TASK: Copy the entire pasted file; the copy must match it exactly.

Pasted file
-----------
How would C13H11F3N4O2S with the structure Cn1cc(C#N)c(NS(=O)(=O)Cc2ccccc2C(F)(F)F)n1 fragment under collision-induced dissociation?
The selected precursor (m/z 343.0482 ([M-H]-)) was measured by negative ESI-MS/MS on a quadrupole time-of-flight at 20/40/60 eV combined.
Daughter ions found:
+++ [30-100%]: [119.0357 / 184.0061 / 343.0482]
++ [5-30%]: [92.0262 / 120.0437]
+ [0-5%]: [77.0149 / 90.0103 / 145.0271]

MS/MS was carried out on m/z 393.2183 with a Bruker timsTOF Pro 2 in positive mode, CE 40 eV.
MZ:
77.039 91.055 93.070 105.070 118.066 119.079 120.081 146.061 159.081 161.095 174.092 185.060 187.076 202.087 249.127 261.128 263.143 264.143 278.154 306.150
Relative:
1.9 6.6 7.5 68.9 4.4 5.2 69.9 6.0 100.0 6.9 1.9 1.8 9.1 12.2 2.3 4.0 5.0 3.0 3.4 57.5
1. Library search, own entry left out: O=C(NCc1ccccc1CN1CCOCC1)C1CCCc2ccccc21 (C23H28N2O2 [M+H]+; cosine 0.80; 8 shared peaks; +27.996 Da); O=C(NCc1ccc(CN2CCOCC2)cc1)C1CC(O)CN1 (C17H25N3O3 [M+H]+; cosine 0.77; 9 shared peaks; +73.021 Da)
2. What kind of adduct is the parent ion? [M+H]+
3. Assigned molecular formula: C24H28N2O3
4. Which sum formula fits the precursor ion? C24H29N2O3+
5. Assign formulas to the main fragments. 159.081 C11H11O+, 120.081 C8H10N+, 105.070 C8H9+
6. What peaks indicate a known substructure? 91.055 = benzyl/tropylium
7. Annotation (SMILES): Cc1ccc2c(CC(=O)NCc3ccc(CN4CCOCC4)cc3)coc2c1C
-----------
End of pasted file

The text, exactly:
How would C13H11F3N4O2S with the structure Cn1cc(C#N)c(NS(=O)(=O)Cc2ccccc2C(F)(F)F)n1 fragment under collision-induced dissociation?
The selected precursor (m/z 343.0482 ([M-H]-)) was measured by negative ESI-MS/MS on a quadrupole time-of-flight at 20/40/60 eV combined.
Daughter ions found:
+++ [30-100%]: [119.0357 / 184.0061 / 343.0482]
++ [5-30%]: [92.0262 / 120.0437]
+ [0-5%]: [77.0149 / 90.0103 / 145.0271]

MS/MS was carried out on m/z 393.2183 with a Bruker timsTOF Pro 2 in positive mode, CE 40 eV.
MZ:
77.039 91.055 93.070 105.070 118.066 119.079 120.081 146.061 159.081 161.095 174.092 185.060 187.076 202.087 249.127 261.128 263.143 264.143 278.154 306.150
Relative:
1.9 6.6 7.5 68.9 4.4 5.2 69.9 6.0 100.0 6.9 1.9 1.8 9.1 12.2 2.3 4.0 5.0 3.0 3.4 57.5
1. Library search, own entry left out: O=C(NCc1ccccc1CN1CCOCC1)C1CCCc2ccccc21 (C23H28N2O2 [M+H]+; cosine 0.80; 8 shared peaks; +27.996 Da); O=C(NCc1ccc(CN2CCOCC2)cc1)C1CC(O)CN1 (C17H25N3O3 [M+H]+; cosine 0.77; 9 shared peaks; +73.021 Da)
2. What kind of adduct is the parent ion? [M+H]+
3. Assigned molecular formula: C24H28N2O3
4. Which sum formula fits the precursor ion? C24H29N2O3+
5. Assign formulas to the main fragments. 159.081 C11H11O+, 120.081 C8H10N+, 105.070 C8H9+
6. What peaks indicate a known substructure? 91.055 = benzyl/tropylium
7. Annotation (SMILES): Cc1ccc2c(CC(=O)NCc3ccc(CN4CCOCC4)cc3)coc2c1C